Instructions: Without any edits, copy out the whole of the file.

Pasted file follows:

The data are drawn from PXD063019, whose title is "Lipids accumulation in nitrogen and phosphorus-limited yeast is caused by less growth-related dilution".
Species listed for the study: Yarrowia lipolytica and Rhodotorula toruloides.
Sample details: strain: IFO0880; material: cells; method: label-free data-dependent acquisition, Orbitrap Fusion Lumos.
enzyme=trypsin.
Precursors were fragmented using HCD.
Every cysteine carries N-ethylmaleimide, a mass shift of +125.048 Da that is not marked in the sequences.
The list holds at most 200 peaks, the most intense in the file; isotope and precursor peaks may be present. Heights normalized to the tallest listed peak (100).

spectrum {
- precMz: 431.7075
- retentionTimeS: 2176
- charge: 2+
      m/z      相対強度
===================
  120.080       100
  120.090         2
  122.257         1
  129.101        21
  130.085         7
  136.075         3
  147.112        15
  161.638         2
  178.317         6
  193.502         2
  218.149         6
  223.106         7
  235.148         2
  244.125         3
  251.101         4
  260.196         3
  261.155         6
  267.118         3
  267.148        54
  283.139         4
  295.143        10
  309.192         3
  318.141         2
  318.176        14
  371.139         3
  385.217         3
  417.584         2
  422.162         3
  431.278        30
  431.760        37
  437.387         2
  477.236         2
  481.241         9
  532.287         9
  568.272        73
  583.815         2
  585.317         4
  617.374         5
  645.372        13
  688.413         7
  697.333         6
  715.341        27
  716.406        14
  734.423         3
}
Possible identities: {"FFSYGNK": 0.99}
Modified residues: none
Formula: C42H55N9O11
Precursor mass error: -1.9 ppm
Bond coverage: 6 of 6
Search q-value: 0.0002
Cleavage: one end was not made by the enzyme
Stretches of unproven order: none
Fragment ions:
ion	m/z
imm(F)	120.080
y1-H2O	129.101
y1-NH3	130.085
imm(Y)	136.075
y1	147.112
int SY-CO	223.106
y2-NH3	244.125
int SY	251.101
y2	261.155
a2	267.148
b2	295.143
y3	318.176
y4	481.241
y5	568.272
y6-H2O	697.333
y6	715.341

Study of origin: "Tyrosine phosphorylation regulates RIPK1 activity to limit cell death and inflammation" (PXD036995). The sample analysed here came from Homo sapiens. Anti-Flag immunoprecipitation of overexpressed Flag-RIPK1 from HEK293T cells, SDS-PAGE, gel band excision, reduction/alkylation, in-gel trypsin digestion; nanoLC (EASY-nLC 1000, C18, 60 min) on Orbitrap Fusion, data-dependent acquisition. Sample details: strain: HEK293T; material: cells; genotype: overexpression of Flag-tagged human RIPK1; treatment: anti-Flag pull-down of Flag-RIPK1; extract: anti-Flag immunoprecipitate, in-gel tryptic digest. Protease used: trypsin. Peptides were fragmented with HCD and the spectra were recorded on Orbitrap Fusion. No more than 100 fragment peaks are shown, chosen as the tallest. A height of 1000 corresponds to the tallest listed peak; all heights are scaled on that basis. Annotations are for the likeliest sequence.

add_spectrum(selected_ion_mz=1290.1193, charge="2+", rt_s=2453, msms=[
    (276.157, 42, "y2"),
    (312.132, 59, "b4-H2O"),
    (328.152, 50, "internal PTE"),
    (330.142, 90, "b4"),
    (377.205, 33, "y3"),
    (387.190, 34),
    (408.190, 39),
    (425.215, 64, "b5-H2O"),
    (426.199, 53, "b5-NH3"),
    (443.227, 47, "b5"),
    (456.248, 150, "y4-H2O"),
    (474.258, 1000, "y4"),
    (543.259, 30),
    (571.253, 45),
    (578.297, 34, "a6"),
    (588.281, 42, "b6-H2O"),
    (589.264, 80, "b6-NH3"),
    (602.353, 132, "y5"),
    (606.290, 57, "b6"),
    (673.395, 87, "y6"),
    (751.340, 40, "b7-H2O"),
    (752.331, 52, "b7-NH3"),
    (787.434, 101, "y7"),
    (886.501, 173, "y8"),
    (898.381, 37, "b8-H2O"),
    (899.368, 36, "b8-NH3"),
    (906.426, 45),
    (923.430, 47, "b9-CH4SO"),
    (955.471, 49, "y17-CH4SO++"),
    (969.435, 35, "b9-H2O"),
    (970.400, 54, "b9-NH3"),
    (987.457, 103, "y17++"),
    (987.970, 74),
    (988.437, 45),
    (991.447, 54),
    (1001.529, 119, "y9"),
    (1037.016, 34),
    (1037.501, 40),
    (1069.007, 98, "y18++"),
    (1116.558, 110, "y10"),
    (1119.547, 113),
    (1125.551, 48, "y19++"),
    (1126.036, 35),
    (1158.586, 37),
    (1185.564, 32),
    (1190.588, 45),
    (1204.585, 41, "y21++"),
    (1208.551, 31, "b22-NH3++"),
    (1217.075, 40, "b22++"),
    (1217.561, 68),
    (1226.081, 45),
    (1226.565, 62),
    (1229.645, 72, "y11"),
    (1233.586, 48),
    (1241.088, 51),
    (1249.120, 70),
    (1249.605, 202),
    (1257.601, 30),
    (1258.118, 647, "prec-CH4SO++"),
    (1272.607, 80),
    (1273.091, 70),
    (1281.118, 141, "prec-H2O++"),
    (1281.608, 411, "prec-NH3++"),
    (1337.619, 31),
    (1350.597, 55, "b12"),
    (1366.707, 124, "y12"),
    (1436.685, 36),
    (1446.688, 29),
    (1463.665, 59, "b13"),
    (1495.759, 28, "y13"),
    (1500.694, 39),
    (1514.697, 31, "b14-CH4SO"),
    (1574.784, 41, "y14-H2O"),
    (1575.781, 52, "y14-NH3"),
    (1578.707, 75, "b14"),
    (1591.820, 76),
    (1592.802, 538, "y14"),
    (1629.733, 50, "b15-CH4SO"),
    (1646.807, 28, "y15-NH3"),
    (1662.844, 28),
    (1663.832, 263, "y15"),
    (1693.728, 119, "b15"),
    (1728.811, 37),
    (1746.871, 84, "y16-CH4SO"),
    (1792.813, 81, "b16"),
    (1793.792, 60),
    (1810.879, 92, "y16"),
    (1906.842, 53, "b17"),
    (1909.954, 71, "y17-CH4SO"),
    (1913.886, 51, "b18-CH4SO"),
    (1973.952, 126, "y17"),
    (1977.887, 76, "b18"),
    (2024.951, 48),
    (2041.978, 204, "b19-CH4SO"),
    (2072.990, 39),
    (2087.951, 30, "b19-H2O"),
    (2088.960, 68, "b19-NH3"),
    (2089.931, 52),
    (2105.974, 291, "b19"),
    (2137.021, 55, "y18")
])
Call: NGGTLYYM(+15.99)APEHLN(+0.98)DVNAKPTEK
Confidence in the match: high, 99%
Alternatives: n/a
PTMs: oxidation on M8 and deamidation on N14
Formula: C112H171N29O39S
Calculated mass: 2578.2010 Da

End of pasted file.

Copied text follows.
The data are drawn from PXD063019, whose title is "Lipids accumulation in nitrogen and phosphorus-limited yeast is caused by less growth-related dilution".
Species listed for the study: Yarrowia lipolytica and Rhodotorula toruloides.
Sample details: strain: IFO0880; material: cells; method: label-free data-dependent acquisition, Orbitrap Fusion Lumos.
enzyme=trypsin.
Precursors were fragmented using HCD.
Every cysteine carries N-ethylmaleimide, a mass shift of +125.048 Da that is not marked in the sequences.
The list holds at most 200 peaks, the most intense in the file; isotope and precursor peaks may be present. Heights normalized to the tallest listed peak (100).

spectrum {
- precMz: 431.7075
- retentionTimeS: 2176
- charge: 2+
      m/z      相対強度
===================
  120.080       100
  120.090         2
  122.257         1
  129.101        21
  130.085         7
  136.075         3
  147.112        15
  161.638         2
  178.317         6
  193.502         2
  218.149         6
  223.106         7
  235.148         2
  244.125         3
  251.101         4
  260.196         3
  261.155         6
  267.118         3
  267.148        54
  283.139         4
  295.143        10
  309.192         3
  318.141         2
  318.176        14
  371.139         3
  385.217         3
  417.584         2
  422.162         3
  431.278        30
  431.760        37
  437.387         2
  477.236         2
  481.241         9
  532.287         9
  568.272        73
  583.815         2
  585.317         4
  617.374         5
  645.372        13
  688.413         7
  697.333         6
  715.341        27
  716.406        14
  734.423         3
}
Possible identities: {"FFSYGNK": 0.99}
Modified residues: none
Formula: C42H55N9O11
Precursor mass error: -1.9 ppm
Bond coverage: 6 of 6
Search q-value: 0.0002
Cleavage: one end was not made by the enzyme
Stretches of unproven order: none
Fragment ions:
ion	m/z
imm(F)	120.080
y1-H2O	129.101
y1-NH3	130.085
imm(Y)	136.075
y1	147.112
int SY-CO	223.106
y2-NH3	244.125
int SY	251.101
y2	261.155
a2	267.148
b2	295.143
y3	318.176
y4	481.241
y5	568.272
y6-H2O	697.333
y6	715.341

Study of origin: "Tyrosine phosphorylation regulates RIPK1 activity to limit cell death and inflammation" (PXD036995). The sample analysed here came from Homo sapiens. Anti-Flag immunoprecipitation of overexpressed Flag-RIPK1 from HEK293T cells, SDS-PAGE, gel band excision, reduction/alkylation, in-gel trypsin digestion; nanoLC (EASY-nLC 1000, C18, 60 min) on Orbitrap Fusion, data-dependent acquisition. Sample details: strain: HEK293T; material: cells; genotype: overexpression of Flag-tagged human RIPK1; treatment: anti-Flag pull-down of Flag-RIPK1; extract: anti-Flag immunoprecipitate, in-gel tryptic digest. Protease used: trypsin. Peptides were fragmented with HCD and the spectra were recorded on Orbitrap Fusion. No more than 100 fragment peaks are shown, chosen as the tallest. A height of 1000 corresponds to the tallest listed peak; all heights are scaled on that basis. Annotations are for the likeliest sequence.

add_spectrum(selected_ion_mz=1290.1193, charge="2+", rt_s=2453, msms=[
    (276.157, 42, "y2"),
    (312.132, 59, "b4-H2O"),
    (328.152, 50, "internal PTE"),
    (330.142, 90, "b4"),
    (377.205, 33, "y3"),
    (387.190, 34),
    (408.190, 39),
    (425.215, 64, "b5-H2O"),
    (426.199, 53, "b5-NH3"),
    (443.227, 47, "b5"),
    (456.248, 150, "y4-H2O"),
    (474.258, 1000, "y4"),
    (543.259, 30),
    (571.253, 45),
    (578.297, 34, "a6"),
    (588.281, 42, "b6-H2O"),
    (589.264, 80, "b6-NH3"),
    (602.353, 132, "y5"),
    (606.290, 57, "b6"),
    (673.395, 87, "y6"),
    (751.340, 40, "b7-H2O"),
    (752.331, 52, "b7-NH3"),
    (787.434, 101, "y7"),
    (886.501, 173, "y8"),
    (898.381, 37, "b8-H2O"),
    (899.368, 36, "b8-NH3"),
    (906.426, 45),
    (923.430, 47, "b9-CH4SO"),
    (955.471, 49, "y17-CH4SO++"),
    (969.435, 35, "b9-H2O"),
    (970.400, 54, "b9-NH3"),
    (987.457, 103, "y17++"),
    (987.970, 74),
    (988.437, 45),
    (991.447, 54),
    (1001.529, 119, "y9"),
    (1037.016, 34),
    (1037.501, 40),
    (1069.007, 98, "y18++"),
    (1116.558, 110, "y10"),
    (1119.547, 113),
    (1125.551, 48, "y19++"),
    (1126.036, 35),
    (1158.586, 37),
    (1185.564, 32),
    (1190.588, 45),
    (1204.585, 41, "y21++"),
    (1208.551, 31, "b22-NH3++"),
    (1217.075, 40, "b22++"),
    (1217.561, 68),
    (1226.081, 45),
    (1226.565, 62),
    (1229.645, 72, "y11"),
    (1233.586, 48),
    (1241.088, 51),
    (1249.120, 70),
    (1249.605, 202),
    (1257.601, 30),
    (1258.118, 647, "prec-CH4SO++"),
    (1272.607, 80),
    (1273.091, 70),
    (1281.118, 141, "prec-H2O++"),
    (1281.608, 411, "prec-NH3++"),
    (1337.619, 31),
    (1350.597, 55, "b12"),
    (1366.707, 124, "y12"),
    (1436.685, 36),
    (1446.688, 29),
    (1463.665, 59, "b13"),
    (1495.759, 28, "y13"),
    (1500.694, 39),
    (1514.697, 31, "b14-CH4SO"),
    (1574.784, 41, "y14-H2O"),
    (1575.781, 52, "y14-NH3"),
    (1578.707, 75, "b14"),
    (1591.820, 76),
    (1592.802, 538, "y14"),
    (1629.733, 50, "b15-CH4SO"),
    (1646.807, 28, "y15-NH3"),
    (1662.844, 28),
    (1663.832, 263, "y15"),
    (1693.728, 119, "b15"),
    (1728.811, 37),
    (1746.871, 84, "y16-CH4SO"),
    (1792.813, 81, "b16"),
    (1793.792, 60),
    (1810.879, 92, "y16"),
    (1906.842, 53, "b17"),
    (1909.954, 71, "y17-CH4SO"),
    (1913.886, 51, "b18-CH4SO"),
    (1973.952, 126, "y17"),
    (1977.887, 76, "b18"),
    (2024.951, 48),
    (2041.978, 204, "b19-CH4SO"),
    (2072.990, 39),
    (2087.951, 30, "b19-H2O"),
    (2088.960, 68, "b19-NH3"),
    (2089.931, 52),
    (2105.974, 291, "b19"),
    (2137.021, 55, "y18")
])
Call: NGGTLYYM(+15.99)APEHLN(+0.98)DVNAKPTEK
Confidence in the match: high, 99%
Alternatives: n/a
PTMs: oxidation on M8 and deamidation on N14
Formula: C112H171N29O39S
Calculated mass: 2578.2010 Da